|Former names||Metropolitan Theatre (1925-1962)
Music Hall (1962-1980)
|Address||270 Tremont St.|
|Architect||Blackall,Clapp & Whittemore; Multiple|
|MPS||Boston Theatre MRA|
|NRHP Reference #|||
|Added to NRHP||December 9, 1980|
|Owner||Citi Performing Arts Center|
|Operator||Citi Performing Arts Center|
The Wang Theatre (est. 1983) of Boston, Massachusetts is located in an historic 1925 building that was originally the Metropolitan Theatre, and later the Music Hall. It was designed by Clarence Blackall and is located at 252-272 Tremont Street in the Theatre District. The business is operated as part of the Citi Performing Arts Center. The building was also known as the Metropolitan Center. The theatre was designated as a Boston Landmark by the Boston Landmarks Commission in 1990.
The structure was originally known as the Metropolitan Theatre when it opened in 1925. The Metropolitan Theatre was developed by Max Shoolman and designed by architect Clarence Blackall, with the assistance of Detroit theatre architect C. Howard Crane. It opened for use in 1925. It seats more than 3,600 people.
In 1962 it became the home of the Boston Ballet and was renamed the Music Hall. During the 1960s and 1970s, audiences could see the Stuttgart Opera, the Metropolitan Opera, Bolshoi Ballet and Kirov Ballet as well as popular movies and performing artists. With time though, they could no longer attract the large touring companies because of the size of their stage as well as their outdated production facilities. Converted to a non-profit center in 1980 and renamed the Metropolitan Center, they were able to attract theatrical performances again.
In 1983, Dr. An Wang made a very large donation and the Wang Center was born. From 1989 - 1992, $9.8 million was raised to restore the Theatre to "its glory days of the 1920s". Boston based architecture firm Finegold Alexander + Associates Inc restored the theatre with Conrad Schmitt Studios performing the elegant decoration, gilded moldings, murals, scagliola and marbleized surfaces.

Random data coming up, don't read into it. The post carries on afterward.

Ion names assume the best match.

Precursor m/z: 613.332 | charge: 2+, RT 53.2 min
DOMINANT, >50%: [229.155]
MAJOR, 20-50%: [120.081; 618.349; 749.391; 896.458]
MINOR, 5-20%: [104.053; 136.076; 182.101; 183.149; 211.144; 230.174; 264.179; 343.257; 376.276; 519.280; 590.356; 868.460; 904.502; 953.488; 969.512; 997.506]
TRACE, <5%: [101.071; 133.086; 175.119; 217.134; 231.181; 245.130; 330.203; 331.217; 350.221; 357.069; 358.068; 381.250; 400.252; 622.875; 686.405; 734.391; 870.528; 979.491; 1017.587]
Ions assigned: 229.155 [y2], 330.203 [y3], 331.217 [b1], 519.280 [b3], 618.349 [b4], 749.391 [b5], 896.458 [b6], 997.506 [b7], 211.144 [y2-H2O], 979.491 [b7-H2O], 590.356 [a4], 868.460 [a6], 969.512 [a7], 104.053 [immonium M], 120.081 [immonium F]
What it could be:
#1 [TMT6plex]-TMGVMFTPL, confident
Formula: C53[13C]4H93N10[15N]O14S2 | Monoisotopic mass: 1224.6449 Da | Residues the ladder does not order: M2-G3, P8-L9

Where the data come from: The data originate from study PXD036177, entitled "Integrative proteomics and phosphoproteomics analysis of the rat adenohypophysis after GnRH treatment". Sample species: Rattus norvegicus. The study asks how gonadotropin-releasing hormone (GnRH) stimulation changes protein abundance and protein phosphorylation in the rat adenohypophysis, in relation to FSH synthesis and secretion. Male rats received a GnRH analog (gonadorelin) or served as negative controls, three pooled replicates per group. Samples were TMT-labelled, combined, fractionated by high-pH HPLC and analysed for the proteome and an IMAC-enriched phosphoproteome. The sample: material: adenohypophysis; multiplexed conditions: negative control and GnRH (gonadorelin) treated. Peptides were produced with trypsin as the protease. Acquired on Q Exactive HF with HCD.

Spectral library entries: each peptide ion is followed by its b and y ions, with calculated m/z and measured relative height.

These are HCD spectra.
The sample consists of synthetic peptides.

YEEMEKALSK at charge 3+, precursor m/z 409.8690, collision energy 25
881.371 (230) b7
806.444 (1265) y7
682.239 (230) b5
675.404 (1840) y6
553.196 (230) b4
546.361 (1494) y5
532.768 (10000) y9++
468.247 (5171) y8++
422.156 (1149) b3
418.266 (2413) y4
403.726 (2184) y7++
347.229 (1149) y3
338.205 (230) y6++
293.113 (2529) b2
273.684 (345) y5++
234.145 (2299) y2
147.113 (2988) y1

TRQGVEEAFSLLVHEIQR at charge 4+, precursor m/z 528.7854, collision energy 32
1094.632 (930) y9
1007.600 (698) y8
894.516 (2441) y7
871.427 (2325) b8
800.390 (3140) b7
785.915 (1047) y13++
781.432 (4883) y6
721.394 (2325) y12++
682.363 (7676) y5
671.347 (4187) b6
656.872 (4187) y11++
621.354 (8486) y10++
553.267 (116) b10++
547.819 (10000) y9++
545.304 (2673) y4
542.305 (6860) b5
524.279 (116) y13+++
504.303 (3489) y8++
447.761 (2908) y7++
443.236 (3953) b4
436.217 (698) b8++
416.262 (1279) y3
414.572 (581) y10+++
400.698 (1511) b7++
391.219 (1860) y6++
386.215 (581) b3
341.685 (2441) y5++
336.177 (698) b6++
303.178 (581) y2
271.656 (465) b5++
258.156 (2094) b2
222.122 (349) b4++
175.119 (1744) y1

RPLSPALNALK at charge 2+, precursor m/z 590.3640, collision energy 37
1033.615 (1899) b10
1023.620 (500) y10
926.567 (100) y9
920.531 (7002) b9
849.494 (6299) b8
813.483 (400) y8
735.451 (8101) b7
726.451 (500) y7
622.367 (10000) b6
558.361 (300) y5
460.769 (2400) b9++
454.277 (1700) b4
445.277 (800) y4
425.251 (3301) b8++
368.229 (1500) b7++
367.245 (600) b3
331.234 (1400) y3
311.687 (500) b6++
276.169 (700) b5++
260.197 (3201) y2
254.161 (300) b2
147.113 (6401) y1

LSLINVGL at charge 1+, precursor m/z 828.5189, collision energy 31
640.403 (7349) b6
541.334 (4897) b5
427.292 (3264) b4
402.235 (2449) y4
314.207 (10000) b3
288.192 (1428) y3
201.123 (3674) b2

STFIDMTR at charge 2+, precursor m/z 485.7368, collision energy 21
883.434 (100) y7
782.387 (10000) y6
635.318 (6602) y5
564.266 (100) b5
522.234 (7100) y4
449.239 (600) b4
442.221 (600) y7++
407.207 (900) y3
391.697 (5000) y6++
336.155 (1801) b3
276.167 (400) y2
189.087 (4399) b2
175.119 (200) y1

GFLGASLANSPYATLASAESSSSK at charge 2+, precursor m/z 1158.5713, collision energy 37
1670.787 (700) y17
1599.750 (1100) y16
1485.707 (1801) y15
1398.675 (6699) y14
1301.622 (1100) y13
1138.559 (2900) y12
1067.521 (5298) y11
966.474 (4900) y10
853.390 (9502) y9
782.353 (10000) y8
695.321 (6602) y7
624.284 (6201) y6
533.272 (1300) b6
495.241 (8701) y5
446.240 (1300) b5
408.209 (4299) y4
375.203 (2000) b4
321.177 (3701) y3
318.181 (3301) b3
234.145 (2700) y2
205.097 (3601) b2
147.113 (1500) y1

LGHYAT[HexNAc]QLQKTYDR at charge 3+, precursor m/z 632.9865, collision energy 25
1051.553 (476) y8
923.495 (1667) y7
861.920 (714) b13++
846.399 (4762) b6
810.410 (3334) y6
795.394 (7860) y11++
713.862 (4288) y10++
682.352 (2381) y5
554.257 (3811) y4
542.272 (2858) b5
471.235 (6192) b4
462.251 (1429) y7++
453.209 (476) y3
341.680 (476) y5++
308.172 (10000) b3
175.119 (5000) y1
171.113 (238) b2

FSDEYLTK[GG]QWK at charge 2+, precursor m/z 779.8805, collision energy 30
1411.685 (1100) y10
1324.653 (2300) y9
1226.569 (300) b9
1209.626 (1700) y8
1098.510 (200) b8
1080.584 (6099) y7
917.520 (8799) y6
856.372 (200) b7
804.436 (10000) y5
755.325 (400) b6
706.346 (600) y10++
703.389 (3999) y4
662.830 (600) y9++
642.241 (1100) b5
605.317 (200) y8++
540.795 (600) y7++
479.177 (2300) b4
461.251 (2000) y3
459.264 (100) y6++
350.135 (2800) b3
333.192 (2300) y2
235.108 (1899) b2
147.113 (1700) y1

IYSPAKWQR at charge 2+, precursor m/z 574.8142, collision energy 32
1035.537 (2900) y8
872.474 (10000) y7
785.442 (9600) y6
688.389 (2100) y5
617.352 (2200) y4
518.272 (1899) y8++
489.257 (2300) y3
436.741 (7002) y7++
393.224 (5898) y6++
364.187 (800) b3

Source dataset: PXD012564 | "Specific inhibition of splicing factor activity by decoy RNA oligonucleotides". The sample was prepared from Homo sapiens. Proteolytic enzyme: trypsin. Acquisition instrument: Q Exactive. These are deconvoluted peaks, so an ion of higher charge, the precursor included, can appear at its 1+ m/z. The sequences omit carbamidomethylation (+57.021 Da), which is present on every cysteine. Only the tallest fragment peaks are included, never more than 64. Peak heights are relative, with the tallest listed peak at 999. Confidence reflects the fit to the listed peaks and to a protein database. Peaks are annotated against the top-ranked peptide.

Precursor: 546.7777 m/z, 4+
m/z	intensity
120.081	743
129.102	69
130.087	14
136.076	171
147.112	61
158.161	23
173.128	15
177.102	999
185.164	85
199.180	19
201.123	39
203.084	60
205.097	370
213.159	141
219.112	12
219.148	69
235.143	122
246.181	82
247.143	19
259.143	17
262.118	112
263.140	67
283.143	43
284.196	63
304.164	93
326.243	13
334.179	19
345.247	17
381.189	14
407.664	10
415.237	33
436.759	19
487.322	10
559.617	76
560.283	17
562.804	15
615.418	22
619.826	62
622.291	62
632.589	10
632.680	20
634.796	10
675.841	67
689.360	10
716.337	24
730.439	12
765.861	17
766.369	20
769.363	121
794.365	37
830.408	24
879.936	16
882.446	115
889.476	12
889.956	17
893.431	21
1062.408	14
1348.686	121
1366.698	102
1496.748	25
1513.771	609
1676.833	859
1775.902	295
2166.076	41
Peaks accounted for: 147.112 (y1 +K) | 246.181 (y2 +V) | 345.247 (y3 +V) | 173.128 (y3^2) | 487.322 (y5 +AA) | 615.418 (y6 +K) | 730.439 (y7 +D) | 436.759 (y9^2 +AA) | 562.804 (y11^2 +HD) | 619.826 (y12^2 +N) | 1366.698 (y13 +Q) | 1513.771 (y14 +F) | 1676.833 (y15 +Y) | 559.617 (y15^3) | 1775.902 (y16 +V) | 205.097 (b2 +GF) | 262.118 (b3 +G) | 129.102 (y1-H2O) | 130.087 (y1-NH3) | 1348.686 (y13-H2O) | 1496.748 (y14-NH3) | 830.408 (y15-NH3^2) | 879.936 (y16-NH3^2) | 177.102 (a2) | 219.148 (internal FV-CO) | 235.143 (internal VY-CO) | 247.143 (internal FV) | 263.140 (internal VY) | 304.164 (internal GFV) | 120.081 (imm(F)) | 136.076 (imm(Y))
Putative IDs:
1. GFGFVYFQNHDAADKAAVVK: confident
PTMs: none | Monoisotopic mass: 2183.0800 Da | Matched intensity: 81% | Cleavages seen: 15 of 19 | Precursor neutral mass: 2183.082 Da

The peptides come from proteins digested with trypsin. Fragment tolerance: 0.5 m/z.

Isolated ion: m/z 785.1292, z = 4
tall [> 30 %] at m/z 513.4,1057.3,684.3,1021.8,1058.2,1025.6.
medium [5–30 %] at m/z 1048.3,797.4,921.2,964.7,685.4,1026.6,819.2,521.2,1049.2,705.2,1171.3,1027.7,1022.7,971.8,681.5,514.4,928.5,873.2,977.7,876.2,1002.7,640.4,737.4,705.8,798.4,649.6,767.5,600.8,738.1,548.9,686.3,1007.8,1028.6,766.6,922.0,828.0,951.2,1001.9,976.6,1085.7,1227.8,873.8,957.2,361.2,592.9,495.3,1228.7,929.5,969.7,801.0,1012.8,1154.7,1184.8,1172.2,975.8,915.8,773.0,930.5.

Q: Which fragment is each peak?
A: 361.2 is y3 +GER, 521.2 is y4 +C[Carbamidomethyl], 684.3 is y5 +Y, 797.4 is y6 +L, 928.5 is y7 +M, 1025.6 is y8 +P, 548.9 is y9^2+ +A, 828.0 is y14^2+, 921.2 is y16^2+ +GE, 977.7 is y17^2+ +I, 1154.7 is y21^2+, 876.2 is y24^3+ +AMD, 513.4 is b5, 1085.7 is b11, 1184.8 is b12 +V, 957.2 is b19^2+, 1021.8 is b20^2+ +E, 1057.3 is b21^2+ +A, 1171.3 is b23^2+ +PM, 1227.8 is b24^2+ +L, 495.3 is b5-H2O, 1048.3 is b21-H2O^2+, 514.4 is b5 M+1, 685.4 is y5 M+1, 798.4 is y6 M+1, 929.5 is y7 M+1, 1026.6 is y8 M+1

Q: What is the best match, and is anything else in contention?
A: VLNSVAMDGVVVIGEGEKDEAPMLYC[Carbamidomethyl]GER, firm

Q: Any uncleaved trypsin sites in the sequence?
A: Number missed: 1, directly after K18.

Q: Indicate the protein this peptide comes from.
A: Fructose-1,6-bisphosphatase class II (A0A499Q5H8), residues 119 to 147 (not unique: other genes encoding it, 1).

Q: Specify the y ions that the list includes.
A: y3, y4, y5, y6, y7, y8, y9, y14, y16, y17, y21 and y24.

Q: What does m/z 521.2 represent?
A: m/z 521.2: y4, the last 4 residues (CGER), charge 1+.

The lobby was used in the movies American Hustle, for the live band performance and casino scenes, and The Witches of Eastwick, as part of the house in which Jack Nicholson's character lived. It was an also used for numerous scenes in the ABC TV pilot Gilded Lilys.
|Wikimedia Commons has media related to The Wang Center.|
- National Park Service (2008-04-15). "National Register Information System". National Register of Historic Places. National Park Service.
- "Improvements in Evidence at the Wang Center Dedication", Boston Globe, December 8, 1983
- Arthur J. Singer and Ron Goodman (2011). "Metropolitan Theatre". Boston's Downtown Movie Palaces Images of America. Arcadia Publishing. ISBN 9780738576312.
- "Met Center gets a $4m Gift from the Wang Family", Boston Globe, June 3, 1983
- Wang Theatre History
- Project info
- Waddell, Ray (2008-08-07). "MSGE Expands Boston Footprint". Billboard.
- The Witches of Eastwick